— Walton Muyumba

    A book cover for Read Until You Understand
  • Red Comet: The Short Life and Blazing Art of Sylvia Plath

    By Heather Clark

    Since her death in 1963, Plath has been read as tragic figure, poetic martyr, feminist icon. This biography, a stunning and exhilarating 1000+ pages, forces us to confront the woman herself, more complicated than any of the roles she’s been forced into after her brief and always-vivid life.

    — Kate Tuttle

    A book cover for Red Comet: The Short Life and Blazing Art of Sylvia Plath
  • The Right to Sex

    By Amia Srinivasan

    Srinivasan’s essays are about the politics and ethics of sex in this world. Srinivasan wants to release us from narrow thinking about gender, consent, violence, and sexuality. “These essays seek to remake the political critique of sex for the twenty-first century: to take seriously the complex relationship of sex to race, class, disability, nationality, and caste.” The title essay is a tour de force.

    — Walton Muyumba

    A book cover for The Right to Sex
  • Seek You

    By Kristen Radtke

    With this gorgeous meditation on American loneliness, Radtke joins the very top ranks of literary graphic artists. Not only is she a magical visual narrator, Radtke is also a sophisticated thinker and lyrical writer.

    — Walton Muyumba

    A book cover for Seek You
  • Smile

    By Sarah Ruhl

    After giving birth to twins, playwright Ruhl was presented a new challenge: Bell’s Palsy, a paralysis of half her face. In this humane, graceful, and often humorous memoir, Ruhl writes gorgeously about life with a changed countenance.

    — Kate Tuttle

    A book cover for Smile
  • Travelling While Black

    By Nanjala Nyabola

    Early in these essays, the author explains that “travel has forced my mind open in a way that books alone could not.” And yet, Nyabola’s writing opens the mind to the global complexities surrounding mobility and Blackness. This is a trenchant and necessary guidebook for understanding the political meaning of travel.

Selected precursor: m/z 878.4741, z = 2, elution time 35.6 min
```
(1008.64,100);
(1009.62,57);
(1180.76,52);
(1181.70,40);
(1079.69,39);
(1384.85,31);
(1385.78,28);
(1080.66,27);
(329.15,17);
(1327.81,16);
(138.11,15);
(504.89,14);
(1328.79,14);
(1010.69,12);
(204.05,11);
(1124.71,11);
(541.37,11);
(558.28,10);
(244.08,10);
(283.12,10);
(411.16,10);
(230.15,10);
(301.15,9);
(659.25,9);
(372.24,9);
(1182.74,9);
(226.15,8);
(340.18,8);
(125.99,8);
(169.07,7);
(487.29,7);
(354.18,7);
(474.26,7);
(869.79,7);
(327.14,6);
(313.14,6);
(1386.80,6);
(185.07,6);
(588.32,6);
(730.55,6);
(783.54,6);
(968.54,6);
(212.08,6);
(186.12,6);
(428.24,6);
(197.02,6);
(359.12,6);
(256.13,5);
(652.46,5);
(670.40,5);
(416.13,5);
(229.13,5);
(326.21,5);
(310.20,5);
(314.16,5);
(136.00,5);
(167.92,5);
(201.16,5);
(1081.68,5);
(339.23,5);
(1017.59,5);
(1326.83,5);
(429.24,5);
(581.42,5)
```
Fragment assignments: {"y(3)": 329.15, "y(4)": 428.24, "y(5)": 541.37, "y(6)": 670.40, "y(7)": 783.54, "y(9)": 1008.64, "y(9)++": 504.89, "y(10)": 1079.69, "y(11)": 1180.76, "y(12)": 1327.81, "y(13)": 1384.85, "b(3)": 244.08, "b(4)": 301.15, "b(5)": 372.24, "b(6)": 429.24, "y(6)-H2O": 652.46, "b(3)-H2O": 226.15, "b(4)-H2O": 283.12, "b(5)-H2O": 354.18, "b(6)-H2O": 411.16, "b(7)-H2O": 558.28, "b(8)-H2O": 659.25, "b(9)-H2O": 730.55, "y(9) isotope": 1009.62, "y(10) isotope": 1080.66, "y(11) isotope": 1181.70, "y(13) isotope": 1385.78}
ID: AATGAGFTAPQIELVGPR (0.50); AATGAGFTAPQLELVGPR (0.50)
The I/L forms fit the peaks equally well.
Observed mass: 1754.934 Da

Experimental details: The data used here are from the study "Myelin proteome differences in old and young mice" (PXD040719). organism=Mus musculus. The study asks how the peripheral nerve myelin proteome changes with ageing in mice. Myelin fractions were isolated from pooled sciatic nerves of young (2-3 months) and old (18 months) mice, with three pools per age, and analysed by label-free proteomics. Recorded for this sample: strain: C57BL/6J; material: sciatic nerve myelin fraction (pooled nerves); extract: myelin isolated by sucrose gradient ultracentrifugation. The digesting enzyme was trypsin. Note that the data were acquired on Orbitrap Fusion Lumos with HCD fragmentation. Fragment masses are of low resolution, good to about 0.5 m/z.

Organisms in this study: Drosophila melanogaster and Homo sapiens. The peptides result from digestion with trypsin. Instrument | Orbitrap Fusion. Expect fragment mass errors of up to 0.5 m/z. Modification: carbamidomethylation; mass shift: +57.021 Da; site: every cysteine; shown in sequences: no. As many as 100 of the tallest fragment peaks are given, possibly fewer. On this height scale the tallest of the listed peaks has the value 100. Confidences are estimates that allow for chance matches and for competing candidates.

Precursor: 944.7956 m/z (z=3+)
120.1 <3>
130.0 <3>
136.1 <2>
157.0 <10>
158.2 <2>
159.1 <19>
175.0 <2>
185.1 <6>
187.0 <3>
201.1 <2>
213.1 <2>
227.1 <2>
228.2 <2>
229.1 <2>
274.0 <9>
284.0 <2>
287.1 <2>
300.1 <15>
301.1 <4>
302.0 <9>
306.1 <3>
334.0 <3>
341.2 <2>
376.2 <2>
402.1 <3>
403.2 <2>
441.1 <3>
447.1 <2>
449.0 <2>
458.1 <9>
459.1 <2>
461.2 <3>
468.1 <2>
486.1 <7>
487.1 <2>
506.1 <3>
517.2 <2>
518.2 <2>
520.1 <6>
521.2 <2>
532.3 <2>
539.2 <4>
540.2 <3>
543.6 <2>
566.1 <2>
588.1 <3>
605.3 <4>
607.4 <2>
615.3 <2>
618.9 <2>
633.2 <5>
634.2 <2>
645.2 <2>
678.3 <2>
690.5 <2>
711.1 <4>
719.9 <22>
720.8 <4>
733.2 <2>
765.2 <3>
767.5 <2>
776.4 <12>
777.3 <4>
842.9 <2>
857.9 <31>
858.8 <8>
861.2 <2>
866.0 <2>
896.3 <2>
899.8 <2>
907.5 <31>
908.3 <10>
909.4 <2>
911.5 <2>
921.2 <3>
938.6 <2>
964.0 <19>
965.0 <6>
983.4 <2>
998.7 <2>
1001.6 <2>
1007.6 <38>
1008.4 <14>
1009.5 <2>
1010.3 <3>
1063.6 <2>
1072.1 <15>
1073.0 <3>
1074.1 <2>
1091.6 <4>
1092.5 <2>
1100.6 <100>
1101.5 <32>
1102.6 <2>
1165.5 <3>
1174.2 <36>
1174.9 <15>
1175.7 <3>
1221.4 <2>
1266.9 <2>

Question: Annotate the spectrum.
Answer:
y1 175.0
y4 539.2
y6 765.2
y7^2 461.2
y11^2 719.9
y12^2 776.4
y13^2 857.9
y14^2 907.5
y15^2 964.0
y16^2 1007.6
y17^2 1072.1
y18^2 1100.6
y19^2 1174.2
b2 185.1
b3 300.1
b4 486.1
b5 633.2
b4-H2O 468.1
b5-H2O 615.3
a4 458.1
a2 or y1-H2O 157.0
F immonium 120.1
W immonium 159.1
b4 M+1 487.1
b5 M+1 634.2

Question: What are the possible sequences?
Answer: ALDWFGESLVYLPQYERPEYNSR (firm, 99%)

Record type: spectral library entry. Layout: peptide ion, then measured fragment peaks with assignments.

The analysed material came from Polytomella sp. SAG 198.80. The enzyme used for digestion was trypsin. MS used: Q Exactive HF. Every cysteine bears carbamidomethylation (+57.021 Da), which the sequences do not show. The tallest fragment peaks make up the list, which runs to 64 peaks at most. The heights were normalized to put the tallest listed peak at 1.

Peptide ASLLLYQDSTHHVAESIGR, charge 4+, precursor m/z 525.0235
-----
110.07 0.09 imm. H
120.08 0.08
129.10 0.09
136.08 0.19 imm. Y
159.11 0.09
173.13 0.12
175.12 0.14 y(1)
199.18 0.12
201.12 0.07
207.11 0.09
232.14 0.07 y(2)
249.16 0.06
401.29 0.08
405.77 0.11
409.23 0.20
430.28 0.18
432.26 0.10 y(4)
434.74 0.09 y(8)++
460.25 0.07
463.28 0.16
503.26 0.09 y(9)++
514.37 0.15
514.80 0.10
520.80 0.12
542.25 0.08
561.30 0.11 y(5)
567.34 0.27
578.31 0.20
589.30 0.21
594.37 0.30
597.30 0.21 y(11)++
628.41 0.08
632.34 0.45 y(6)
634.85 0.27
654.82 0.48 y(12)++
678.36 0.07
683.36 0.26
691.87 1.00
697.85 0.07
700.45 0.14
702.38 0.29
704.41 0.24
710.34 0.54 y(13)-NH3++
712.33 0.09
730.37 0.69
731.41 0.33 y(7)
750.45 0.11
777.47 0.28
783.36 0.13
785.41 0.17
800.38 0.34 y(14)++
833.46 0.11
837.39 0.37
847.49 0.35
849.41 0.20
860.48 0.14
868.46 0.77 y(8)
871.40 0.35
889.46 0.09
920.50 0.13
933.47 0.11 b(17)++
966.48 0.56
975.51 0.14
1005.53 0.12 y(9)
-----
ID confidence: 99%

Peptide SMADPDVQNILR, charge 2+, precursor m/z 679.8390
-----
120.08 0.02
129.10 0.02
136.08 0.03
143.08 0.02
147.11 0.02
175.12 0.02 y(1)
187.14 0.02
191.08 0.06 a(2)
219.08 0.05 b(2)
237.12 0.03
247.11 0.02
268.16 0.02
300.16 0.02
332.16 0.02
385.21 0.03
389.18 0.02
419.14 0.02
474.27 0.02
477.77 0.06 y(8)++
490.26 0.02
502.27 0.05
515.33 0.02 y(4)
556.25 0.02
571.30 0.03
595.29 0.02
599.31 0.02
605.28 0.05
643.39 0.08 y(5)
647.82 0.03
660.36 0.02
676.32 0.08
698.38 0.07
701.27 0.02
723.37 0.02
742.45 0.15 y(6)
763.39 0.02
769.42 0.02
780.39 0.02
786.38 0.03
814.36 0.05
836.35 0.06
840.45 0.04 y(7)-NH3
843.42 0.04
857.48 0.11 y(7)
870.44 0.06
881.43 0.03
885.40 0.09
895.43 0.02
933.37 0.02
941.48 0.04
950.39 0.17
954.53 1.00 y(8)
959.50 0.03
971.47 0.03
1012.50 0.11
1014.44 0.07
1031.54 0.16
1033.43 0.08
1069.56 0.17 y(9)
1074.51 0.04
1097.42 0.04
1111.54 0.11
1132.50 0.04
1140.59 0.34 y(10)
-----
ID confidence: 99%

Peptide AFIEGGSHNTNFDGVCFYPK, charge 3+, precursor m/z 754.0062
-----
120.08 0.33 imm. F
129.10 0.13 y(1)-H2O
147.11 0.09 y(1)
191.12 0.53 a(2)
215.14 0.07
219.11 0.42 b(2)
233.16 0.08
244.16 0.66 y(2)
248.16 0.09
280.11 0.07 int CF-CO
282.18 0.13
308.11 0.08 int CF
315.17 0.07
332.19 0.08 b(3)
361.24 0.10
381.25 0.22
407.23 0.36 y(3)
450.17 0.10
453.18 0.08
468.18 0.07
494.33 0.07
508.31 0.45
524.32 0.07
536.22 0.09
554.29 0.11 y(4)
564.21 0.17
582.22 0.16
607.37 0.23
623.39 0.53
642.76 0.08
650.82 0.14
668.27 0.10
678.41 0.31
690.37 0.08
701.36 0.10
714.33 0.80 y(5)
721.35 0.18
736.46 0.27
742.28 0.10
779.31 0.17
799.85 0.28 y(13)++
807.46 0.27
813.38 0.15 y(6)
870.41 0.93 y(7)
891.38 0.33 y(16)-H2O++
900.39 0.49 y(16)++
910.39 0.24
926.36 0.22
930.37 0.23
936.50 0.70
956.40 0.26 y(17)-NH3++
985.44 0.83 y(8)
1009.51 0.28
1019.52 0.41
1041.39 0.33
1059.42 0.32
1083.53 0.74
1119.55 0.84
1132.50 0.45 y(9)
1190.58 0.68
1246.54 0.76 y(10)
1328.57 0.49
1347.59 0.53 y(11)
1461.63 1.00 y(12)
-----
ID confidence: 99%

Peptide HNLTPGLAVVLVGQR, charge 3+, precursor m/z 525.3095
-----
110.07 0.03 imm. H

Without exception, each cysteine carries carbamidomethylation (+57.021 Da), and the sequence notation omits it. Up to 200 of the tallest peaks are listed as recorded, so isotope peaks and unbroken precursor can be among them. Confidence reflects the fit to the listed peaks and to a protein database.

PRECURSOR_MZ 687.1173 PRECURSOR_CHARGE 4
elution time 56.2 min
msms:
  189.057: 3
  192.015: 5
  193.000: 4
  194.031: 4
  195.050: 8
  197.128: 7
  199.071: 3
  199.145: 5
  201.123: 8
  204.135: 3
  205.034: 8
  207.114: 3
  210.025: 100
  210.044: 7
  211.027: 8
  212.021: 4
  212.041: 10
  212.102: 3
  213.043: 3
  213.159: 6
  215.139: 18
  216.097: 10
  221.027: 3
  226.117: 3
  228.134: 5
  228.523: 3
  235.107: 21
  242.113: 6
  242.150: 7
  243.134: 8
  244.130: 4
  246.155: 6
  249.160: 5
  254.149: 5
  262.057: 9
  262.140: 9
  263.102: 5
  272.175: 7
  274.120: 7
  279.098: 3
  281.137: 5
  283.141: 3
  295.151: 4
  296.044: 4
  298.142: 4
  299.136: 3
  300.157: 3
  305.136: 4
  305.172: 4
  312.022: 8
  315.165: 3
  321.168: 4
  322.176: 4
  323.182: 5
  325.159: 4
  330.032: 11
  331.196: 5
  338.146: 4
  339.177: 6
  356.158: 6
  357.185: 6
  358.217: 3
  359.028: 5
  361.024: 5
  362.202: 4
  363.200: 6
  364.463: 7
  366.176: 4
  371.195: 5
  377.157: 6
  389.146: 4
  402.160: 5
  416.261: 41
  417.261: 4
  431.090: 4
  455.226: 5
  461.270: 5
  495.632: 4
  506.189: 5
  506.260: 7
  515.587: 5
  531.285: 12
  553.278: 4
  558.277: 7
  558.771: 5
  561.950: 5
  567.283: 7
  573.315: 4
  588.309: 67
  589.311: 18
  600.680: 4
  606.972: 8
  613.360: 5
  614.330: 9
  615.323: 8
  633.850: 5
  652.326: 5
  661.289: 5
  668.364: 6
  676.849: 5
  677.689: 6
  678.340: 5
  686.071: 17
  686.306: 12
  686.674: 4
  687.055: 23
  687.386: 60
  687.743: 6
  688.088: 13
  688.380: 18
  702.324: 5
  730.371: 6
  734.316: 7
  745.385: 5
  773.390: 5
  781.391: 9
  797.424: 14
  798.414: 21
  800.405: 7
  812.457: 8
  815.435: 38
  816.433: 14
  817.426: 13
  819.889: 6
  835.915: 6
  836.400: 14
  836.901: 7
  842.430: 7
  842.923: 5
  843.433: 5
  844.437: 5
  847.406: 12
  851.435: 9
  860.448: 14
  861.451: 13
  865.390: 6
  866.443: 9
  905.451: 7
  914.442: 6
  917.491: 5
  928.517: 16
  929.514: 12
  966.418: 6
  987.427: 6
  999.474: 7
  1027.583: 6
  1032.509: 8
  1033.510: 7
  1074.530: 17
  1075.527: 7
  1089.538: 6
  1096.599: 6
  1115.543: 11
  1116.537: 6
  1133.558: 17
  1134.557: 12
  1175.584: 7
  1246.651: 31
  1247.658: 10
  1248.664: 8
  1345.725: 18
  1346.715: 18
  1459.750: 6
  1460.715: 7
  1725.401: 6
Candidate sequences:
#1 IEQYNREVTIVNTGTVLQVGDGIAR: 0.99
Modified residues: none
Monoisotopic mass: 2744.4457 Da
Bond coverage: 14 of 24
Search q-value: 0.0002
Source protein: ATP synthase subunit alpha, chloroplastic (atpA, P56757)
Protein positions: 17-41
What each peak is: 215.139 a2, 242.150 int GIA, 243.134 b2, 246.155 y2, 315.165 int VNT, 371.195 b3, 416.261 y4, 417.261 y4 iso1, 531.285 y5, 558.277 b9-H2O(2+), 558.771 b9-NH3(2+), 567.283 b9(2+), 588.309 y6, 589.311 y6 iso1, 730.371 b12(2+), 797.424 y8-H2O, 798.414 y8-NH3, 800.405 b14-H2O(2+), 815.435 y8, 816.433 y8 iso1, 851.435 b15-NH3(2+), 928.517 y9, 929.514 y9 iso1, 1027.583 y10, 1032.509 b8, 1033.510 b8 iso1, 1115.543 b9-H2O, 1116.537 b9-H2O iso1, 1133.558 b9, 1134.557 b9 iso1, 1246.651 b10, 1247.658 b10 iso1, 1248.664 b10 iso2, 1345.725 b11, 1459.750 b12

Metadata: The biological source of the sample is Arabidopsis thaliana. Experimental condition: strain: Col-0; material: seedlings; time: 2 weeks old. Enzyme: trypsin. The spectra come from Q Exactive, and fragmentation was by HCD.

— Walton Muyumba

    A book cover for Travelling While Black
  • What Just Happened

    By Charles Finch

    If you’re still reeling from the changes that began in March 2020, you are not alone. In this smart, beguiling diary, novelist and critic Finch writes about pandemic life and its challenges: what he’s reading, listening to, obsessing over to keep him sane.

    — Kate Tuttle

    A book cover for What Just Happened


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  • Against Silence

    By Frank Bidart

    Frank Bidart’s first collection since his Pulitzer-winning “Half-light: Collected Poems 1965–2016,” not to mention his eightieth birthday, has a title fit for a political protest, or a hardcore-punk album. “Against Silence” reserves its bluntest blows for Americans coddled into complacency, not least Bidart himself: he gives one poem the title “The Moral Arc of the Universe Bends Toward Justice”—“is an illusion,” read the poem’s first three words.

    — Christopher Spaide

    A book cover for Against Silence
  • All This Time

    By Cedar Sigo

    Sigo has been sending open-hearted messages out in the wind to the rest of the world for five volumes now, influenced both by his Suquamish background and by his beloved Beat and post-Beat forebears: he’s newly full of air and light and welcome, with light strokes that will let new readers in. “Have the swallows/ returned,” one quiet poem asks, “to my porchlight?// I may have left it on/ throughout the night.”

    — Stephanie Burt

    A book cover for All This Time
  • Ceive

    By B. K. Fischer

    A mother loses her daughter, gains a boyfriend, and escapes a flooded, chaotic, war-ravaged America in favor of a trip to the far North, with “no icebergs to worry about any more” thanks to climate catastrophe, on a container ship that becomes a near-future Noah’s Ark. That’s the plot for Fischer’s magnificently effective science-fictional novella in verse.

    — Stephanie Burt

    A book cover for Ceive
  • Doppelgangbanger

    By Cortney Lamar Charleston

    Fast-moving, fun, full of hyperintelligent puns, Charleston’s second volume also gets quite serious. Charleston speaks to his past and future selves, to skateboards and FUBU and merit scholarships, to and in African American vernacular English, and to the “dogma that dogs me and us.”

    — Stephanie Burt

    A book cover for Doppelgangbanger
  • Even Shorn

    By Isabel Duarte-Gray